Photo: © UNHCR/Gordon Welters - Photo:Photo: © UNHCR/Gordon Welters
Photo: © UNHCR/Gordon Welters Photo: © UNHCR/Gordon Welters

Including the voice of refugees in the Global Compact

How do we ensure that refugee priorities remain central to the Global Compact on Refugees? This was one of the key questions when Norway and the Norwegian Refugee Council (NRC) hosted a panel debate on refugee priorities for the Global Compact.

For many, 2017 has been a year of strong opinions and loaded arguments. Some voices – that is, the voice of those affected the most by crises and conflict - deserve to be heard, in particular. On Monday, Norway and NRC turned down the volume of a December-stressed Geneva, and tried to make room for a discussion on the importance of including refugee voices in the ongoing process on the Global Compact.

The Global Compact on Refugees is fundamentally a process about state commitment and action on refugees. It is about getting more states engaged and ensuring a more equitable sharing of the burden and responsibility for hosting and supporting the world’s refugees. By default, it may, however, be a policy process with little space for refugees themselves. Norway believes, however, that it is important to make sure that refugees have a voice in this process.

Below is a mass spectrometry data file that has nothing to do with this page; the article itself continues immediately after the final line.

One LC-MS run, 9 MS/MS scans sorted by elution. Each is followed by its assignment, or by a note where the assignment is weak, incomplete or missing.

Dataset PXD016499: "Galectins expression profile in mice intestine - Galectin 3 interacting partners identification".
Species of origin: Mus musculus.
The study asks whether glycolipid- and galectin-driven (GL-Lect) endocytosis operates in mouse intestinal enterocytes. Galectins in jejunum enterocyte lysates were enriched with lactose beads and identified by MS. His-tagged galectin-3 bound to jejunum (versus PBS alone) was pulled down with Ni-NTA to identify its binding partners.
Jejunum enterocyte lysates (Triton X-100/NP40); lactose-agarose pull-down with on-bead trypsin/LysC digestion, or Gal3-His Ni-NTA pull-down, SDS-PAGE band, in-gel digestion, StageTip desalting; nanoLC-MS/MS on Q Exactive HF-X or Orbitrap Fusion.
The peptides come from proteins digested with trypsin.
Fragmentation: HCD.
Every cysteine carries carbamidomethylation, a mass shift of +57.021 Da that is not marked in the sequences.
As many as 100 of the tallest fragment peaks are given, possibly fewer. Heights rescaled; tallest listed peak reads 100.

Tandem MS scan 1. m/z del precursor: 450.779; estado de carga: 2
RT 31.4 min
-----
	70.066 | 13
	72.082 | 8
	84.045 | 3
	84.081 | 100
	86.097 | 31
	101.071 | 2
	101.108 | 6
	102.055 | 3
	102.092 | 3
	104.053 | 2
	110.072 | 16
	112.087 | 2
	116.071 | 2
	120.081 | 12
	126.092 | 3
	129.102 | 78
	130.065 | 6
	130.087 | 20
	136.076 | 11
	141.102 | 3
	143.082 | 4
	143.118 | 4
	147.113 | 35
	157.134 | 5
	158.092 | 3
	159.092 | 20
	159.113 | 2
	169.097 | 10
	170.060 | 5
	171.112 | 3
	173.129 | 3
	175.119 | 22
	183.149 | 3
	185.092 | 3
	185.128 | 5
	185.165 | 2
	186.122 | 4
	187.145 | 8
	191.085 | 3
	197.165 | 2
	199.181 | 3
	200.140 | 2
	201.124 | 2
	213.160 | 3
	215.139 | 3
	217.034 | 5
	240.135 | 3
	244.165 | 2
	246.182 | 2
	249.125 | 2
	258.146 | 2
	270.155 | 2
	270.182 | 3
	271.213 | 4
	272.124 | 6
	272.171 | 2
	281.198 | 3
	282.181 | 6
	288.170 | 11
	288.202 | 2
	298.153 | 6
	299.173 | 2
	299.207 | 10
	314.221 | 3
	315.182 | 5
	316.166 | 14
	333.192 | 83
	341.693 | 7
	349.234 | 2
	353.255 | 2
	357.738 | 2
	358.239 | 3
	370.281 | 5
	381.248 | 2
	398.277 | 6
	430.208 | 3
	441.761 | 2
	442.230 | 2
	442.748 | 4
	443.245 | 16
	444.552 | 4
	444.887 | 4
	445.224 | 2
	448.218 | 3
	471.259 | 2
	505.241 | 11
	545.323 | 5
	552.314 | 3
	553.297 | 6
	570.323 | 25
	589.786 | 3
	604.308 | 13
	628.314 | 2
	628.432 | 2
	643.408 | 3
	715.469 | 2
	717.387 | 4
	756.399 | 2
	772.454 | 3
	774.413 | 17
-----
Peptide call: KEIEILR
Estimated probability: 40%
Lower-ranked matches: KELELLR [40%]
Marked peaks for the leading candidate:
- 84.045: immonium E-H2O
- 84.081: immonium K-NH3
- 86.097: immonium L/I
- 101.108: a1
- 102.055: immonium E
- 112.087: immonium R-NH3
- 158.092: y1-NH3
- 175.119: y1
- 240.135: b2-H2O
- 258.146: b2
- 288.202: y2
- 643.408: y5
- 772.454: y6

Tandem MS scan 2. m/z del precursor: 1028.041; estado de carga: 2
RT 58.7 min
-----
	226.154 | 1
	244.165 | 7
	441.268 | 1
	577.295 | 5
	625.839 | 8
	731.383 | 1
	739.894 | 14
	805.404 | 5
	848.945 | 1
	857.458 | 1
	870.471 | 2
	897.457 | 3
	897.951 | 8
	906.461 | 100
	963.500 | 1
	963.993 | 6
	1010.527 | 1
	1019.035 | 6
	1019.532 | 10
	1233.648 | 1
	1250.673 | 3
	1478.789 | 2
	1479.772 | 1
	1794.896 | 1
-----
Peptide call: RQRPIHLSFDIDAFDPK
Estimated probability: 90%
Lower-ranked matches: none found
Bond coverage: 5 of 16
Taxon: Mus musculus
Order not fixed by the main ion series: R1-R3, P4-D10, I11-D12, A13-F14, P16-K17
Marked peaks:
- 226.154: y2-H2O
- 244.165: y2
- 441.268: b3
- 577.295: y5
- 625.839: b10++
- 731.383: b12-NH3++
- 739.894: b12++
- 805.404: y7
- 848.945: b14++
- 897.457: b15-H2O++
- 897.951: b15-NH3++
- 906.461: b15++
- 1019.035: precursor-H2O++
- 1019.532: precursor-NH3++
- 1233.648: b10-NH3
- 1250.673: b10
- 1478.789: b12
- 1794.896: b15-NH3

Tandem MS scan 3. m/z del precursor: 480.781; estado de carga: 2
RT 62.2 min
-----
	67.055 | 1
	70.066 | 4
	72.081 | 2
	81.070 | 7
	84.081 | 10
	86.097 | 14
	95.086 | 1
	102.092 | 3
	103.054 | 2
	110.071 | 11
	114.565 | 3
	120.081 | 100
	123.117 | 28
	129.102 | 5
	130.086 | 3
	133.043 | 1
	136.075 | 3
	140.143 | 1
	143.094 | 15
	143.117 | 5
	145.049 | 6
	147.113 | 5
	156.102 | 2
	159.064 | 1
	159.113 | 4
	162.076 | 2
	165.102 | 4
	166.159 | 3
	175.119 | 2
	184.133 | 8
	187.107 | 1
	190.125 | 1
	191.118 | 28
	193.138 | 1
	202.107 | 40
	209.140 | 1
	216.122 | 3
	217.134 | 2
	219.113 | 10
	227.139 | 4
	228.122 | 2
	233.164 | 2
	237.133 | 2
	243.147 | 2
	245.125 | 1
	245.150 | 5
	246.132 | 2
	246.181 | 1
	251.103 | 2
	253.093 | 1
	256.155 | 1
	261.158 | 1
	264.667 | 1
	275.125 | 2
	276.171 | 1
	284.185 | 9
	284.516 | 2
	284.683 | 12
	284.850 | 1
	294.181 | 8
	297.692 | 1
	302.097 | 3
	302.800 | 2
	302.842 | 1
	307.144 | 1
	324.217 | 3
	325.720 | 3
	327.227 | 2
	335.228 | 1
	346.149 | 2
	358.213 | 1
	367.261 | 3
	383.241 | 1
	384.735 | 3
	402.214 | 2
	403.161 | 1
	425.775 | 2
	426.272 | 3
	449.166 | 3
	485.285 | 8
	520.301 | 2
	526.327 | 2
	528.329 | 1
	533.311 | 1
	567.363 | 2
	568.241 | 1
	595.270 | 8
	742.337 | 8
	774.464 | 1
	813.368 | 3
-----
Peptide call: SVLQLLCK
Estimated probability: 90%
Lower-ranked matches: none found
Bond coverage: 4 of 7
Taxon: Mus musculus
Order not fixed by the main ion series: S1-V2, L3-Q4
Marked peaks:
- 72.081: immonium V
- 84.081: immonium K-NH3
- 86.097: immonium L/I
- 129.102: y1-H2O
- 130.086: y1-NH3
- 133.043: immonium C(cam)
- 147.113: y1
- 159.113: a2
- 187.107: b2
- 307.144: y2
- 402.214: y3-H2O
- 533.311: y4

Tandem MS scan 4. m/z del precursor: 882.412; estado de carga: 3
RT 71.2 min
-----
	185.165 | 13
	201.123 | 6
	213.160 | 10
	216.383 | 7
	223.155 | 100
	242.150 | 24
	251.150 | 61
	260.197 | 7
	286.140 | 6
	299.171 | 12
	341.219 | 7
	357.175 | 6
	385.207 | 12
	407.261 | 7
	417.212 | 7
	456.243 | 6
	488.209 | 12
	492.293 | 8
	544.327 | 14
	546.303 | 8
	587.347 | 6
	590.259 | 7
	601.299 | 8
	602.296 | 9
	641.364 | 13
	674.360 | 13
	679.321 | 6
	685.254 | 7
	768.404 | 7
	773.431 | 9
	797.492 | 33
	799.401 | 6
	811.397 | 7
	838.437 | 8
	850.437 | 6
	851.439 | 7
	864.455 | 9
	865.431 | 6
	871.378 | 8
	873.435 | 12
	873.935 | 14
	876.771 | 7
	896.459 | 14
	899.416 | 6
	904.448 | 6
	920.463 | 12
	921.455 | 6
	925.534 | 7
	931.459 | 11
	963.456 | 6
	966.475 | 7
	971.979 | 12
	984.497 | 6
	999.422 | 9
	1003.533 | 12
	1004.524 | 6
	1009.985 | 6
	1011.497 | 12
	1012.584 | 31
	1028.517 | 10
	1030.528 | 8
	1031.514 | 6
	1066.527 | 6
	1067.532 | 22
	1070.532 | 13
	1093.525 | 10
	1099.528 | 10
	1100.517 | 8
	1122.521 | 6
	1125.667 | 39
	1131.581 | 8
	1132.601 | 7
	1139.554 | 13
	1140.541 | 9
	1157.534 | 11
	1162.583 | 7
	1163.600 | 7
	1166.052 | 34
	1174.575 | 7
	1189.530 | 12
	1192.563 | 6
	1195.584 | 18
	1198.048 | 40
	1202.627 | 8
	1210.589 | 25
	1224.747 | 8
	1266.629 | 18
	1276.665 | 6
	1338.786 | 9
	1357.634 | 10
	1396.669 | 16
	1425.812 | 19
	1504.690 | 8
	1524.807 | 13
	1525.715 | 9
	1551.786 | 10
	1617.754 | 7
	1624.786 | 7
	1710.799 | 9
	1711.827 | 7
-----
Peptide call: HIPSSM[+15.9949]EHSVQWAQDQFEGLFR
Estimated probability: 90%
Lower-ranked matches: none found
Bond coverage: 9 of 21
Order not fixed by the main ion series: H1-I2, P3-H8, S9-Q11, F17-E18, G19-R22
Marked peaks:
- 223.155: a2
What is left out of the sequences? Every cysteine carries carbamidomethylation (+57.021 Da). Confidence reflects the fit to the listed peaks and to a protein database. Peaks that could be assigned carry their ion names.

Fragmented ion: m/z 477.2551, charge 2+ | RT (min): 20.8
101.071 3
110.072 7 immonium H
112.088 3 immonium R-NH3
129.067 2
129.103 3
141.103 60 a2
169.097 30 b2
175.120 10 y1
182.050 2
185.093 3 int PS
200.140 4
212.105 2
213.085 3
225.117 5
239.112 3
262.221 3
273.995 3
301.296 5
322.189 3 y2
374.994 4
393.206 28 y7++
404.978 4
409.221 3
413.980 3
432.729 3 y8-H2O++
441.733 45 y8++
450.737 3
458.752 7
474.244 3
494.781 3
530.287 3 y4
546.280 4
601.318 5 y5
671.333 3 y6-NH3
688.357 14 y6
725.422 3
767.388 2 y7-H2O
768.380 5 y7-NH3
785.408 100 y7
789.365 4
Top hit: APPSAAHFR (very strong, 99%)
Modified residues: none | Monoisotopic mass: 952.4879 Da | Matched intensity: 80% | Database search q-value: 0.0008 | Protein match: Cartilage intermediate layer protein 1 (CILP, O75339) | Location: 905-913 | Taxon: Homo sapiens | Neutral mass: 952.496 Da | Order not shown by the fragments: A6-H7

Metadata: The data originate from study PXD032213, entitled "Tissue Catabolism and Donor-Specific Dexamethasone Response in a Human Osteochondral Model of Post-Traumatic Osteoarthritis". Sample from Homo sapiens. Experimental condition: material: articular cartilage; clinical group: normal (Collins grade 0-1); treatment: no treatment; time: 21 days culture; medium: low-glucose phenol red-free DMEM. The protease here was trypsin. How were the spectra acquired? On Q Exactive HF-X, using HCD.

In her intervention, Ms Trine Heimerback, Deputy Permanent Representative of Norway, highlighted that we have seen a growing conversation about localization in recent years. This discussion revolves around ensuring the accountability to the people we serve and support. “By involving those affected in all phases of a response, Norway believes we have a better chance of meeting their actual needs. We therefore support efforts to ensure better community engagement and participation, something which is also a central part of the Grand Bargain,” Heimerback stated.

Read more about the Global Compact on refugees here: